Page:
we can take e to a power. Let's call it p for power. e to the px where p is a constant
is of course, by the celebrated derivative chain rule, p times e to the p x.
Now once again, very familiar from calculus,
But now you have a a much -- don't wanna compare -- a very interesting linear algebra perspective.
This identity states that px where p is any number, is an eigenfunction of the derivative operator,
with p being the corresponding eigenvalue
and if you can see, this is our first example where there are infinitely many eigenvalues.
There are infitely many eigenvalues.
Any number is an eigenvalue of the derivative transformation.
And we have infinitely many completely linearly independent eigenfunctions.
Very interesting example, something that's very good to keep in mind.
And that's actually it for the space of functions.
Alright. If you have studied differential equations, you can actually show
rather easily that that's the only function there is.
Let's talk about the second derivative.
So, whenever you apply a transformation twice,
Whatever was an eigenfunction or eigenvector of the original transformation
is still an eigenfunction or eigenvector of the repeated transformation.
Why? because applying the transformation once produces a multiple times the same thing.
And then, applying it again squares that multiple, and once again produces the same thing
So it's that multiple squared times the same thing.
So each of the px is still very much (and that's what you're seeing here)
e to the px is very much still an eigenvector, eigenfunction,
and the corresponding eigenvalue is p squared.
Very interesting. So once again, still infinitely many
Eigenvalues, but now this only gives us positive numbers.
And to every positive value, such as 25,
There are two corresponding eigenfunctions.
So that eigenspace corresponding to the eigenvalue
is two dimensional
Its p to the 5 x and p to the minus 5x.
Both will produce the same eigenvalue of 25.
So very interesting. Still infinitely many eigenvalues.
But now they're only positive numbers.
and the corresponding eigenspaces are two dimensional.
Whereas in this case, the corresponding eignespaces
were one dimensional. Very interesting. Kind of similar to this.
It preserved the eigenvalue, but now the eigenspace is 2 dimensional
Seems like the dimensionality of all the eigenspaces
correspond to the order of the derivative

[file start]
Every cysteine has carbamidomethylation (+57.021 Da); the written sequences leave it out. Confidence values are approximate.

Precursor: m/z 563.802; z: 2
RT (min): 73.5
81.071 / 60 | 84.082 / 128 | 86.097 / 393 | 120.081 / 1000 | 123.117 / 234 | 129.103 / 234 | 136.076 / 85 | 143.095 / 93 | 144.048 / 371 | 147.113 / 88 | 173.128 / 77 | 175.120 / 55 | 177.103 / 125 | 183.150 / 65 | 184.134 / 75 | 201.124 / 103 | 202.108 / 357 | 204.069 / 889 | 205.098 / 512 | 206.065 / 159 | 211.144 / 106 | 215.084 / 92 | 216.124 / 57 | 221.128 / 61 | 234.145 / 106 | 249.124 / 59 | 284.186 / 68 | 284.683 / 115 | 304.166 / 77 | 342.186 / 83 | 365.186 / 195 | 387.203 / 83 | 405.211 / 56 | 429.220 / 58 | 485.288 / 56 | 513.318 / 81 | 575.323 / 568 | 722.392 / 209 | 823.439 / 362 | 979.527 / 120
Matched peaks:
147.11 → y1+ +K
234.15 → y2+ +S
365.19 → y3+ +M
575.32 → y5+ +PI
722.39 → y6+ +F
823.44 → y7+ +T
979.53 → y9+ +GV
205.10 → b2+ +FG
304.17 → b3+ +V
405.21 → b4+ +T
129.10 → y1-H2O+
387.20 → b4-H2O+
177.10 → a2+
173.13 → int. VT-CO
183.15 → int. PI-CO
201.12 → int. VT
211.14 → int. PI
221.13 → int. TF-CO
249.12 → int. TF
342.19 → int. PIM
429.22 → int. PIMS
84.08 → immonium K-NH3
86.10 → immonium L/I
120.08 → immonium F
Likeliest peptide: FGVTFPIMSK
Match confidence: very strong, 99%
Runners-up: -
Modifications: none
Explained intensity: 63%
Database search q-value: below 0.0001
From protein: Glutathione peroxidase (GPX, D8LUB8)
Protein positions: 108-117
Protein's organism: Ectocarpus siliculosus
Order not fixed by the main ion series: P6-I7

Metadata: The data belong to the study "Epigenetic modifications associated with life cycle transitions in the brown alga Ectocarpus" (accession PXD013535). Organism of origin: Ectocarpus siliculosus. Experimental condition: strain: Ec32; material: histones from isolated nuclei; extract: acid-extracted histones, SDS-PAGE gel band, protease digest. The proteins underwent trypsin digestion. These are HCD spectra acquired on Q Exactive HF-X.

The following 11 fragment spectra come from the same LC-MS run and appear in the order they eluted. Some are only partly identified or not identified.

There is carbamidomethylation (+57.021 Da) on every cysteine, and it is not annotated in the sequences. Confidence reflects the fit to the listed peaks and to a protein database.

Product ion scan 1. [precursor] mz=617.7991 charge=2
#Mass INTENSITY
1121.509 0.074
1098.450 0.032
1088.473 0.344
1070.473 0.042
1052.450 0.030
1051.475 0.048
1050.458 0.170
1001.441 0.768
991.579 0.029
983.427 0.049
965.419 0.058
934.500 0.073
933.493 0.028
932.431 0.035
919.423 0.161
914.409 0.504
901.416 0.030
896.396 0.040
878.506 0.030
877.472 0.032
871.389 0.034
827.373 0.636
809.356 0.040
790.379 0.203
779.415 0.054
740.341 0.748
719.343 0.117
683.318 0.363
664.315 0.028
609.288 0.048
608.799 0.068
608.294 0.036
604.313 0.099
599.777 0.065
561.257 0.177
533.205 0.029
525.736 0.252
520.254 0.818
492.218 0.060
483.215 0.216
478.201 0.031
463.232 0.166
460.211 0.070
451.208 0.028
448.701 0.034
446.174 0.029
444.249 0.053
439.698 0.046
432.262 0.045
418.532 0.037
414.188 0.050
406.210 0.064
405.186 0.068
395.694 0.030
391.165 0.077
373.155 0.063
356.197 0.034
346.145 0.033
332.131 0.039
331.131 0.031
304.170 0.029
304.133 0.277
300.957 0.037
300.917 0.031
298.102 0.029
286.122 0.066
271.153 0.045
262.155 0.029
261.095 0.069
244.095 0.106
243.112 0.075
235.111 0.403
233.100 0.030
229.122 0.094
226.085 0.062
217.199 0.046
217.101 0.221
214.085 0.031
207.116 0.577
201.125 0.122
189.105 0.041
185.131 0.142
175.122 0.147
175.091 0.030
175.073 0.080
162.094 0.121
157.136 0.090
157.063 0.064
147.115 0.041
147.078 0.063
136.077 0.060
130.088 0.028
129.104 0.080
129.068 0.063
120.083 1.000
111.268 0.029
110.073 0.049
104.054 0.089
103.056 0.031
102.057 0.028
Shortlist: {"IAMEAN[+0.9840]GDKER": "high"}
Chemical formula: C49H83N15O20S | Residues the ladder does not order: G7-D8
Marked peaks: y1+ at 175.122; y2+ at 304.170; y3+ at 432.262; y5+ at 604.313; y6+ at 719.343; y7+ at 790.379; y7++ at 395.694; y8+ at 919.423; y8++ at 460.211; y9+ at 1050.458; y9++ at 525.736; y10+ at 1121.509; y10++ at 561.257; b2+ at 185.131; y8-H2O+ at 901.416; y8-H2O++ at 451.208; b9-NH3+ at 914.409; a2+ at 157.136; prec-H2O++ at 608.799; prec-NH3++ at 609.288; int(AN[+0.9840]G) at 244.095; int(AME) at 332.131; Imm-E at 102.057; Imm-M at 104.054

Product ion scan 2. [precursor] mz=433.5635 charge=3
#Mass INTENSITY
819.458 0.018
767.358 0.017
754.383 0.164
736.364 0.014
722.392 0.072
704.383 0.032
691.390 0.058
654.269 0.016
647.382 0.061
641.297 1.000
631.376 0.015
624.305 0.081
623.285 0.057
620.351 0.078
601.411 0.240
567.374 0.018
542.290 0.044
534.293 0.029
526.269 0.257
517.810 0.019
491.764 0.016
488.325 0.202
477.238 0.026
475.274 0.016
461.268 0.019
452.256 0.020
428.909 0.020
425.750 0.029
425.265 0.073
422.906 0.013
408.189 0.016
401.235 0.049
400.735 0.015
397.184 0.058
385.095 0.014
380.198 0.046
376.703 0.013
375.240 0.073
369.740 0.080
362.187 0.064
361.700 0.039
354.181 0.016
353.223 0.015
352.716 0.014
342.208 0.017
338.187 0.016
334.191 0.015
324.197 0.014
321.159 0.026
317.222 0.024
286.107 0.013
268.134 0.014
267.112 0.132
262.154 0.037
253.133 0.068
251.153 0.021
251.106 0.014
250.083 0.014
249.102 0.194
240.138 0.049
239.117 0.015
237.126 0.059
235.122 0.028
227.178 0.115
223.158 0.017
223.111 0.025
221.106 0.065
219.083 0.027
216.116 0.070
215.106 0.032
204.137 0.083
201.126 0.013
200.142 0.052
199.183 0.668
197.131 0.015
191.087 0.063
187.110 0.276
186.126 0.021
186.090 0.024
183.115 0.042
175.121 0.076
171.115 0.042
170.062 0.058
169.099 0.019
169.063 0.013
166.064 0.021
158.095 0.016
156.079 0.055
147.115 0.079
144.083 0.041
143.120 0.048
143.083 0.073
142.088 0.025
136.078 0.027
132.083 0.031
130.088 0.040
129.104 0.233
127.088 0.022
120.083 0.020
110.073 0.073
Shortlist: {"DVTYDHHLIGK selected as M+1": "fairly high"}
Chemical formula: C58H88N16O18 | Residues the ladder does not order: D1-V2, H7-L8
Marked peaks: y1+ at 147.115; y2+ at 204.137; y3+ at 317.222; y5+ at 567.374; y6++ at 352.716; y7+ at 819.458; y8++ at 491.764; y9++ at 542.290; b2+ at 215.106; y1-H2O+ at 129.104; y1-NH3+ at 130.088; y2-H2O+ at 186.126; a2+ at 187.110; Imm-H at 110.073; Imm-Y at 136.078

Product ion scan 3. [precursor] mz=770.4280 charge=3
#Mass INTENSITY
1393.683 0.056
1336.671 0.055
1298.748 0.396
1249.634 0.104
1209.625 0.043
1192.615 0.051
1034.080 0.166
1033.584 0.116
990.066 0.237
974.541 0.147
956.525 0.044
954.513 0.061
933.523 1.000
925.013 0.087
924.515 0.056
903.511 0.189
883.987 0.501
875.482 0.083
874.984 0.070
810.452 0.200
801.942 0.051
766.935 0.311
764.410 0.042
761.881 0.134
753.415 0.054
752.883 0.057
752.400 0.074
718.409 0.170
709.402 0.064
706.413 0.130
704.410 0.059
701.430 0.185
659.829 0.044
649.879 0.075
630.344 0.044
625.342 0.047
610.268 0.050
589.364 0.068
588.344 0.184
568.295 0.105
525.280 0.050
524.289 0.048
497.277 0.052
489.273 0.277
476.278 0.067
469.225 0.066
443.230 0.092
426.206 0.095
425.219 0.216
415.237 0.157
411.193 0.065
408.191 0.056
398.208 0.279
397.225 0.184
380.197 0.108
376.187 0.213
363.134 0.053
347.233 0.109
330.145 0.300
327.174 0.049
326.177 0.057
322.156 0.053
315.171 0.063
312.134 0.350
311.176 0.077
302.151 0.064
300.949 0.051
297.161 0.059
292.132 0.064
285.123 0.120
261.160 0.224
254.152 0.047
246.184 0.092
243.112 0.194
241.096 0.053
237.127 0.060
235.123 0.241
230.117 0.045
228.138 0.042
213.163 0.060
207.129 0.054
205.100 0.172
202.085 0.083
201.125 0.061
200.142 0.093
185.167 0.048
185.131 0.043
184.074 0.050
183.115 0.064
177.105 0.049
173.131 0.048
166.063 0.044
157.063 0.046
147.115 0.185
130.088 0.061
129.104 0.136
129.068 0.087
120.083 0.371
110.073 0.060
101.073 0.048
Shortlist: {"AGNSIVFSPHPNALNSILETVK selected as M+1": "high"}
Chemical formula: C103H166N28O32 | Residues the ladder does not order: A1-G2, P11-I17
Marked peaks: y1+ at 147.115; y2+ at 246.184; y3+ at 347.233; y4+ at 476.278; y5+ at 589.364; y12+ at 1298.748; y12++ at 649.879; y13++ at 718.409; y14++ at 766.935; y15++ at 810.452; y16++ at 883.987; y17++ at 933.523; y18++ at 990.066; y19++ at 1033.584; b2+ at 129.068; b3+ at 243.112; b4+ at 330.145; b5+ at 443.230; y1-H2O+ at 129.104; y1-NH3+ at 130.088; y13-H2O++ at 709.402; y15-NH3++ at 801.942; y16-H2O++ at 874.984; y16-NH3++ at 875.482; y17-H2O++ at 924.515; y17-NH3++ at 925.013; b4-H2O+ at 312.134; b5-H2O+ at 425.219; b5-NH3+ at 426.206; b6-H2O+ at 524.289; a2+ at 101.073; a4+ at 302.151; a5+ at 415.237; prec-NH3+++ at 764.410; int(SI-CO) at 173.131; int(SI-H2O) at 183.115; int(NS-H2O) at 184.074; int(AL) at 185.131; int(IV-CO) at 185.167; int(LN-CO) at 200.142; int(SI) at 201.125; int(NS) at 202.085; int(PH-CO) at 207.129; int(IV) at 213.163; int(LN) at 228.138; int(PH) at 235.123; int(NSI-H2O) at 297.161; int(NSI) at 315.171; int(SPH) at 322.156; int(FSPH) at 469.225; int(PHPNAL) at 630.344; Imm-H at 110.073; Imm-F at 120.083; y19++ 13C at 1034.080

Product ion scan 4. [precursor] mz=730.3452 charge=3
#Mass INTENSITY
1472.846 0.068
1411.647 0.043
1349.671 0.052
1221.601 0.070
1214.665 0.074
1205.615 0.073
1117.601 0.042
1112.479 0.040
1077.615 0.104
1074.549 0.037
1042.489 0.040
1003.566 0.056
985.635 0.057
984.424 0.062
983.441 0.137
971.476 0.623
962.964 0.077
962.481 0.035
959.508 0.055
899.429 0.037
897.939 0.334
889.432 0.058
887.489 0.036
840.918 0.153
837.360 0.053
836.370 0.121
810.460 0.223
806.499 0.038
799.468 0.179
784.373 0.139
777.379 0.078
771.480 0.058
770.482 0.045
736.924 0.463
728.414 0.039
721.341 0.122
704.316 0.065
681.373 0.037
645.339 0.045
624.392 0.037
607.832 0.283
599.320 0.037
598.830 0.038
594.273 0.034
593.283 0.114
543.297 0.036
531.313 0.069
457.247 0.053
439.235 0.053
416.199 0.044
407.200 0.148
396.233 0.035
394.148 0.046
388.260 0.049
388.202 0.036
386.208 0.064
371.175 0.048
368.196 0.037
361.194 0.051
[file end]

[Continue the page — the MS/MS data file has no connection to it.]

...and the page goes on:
Alright, but of course there is one more
and you can kind of see the clue right here
Well, maybe two more, sines and cosines
We would have to think very carefully about the dimensionality
of the corresponding eigenspaces, because
sines and cosines mix in a very nice way according
to the trigonometric formulas.
But we can some other space. I'll just transform this formula.
Second derivative of sine of px.
And the same thing for cosine.
Is minus p squared, right, so make sure that that
holds for both sine and cosine. When you take
the derivative of sine it becomes cosine. And then
take the derivative of cosine, that's where you pick up the minus sign.
And with cosine, the derivative of cosine is minus sine, and
then derivative of minus sine is cosine, so it's on the
first step that you pick up the minus sign.
equals minus p squared sine of px, or, minus p
squared cosine of px. so sine and cosine
work very similarly
so, as where the negative numbers as eigenvalues
come from so the eigenvalues associated with these transformations
are all the negative numbers. Very interesting.
So, exponents give us all the positive numbers.
Sines and cosines all the negative numbers.
And I'll just leave it up to you to work with a little bit of calculus
and a little bit of trigonometry to show
that the dimension of the corresponding eigenspace is 2 in this case as well
You'll need to do a little bit of trigonometry.
Uh, you have to transform, modify, a linear combination
Of a sine and a cosine
into a single sine or cosine. I think you'll be
able to do it. That's just the hint. But
there you go. I think this completes
this example. And we have now encountered
the exact same concept in a completely different
vector space: the space of polynomials, and functions.
but we were still able to talk about transformations
transformations, their linearity, and the
associated eigenvalues and eigenvectors.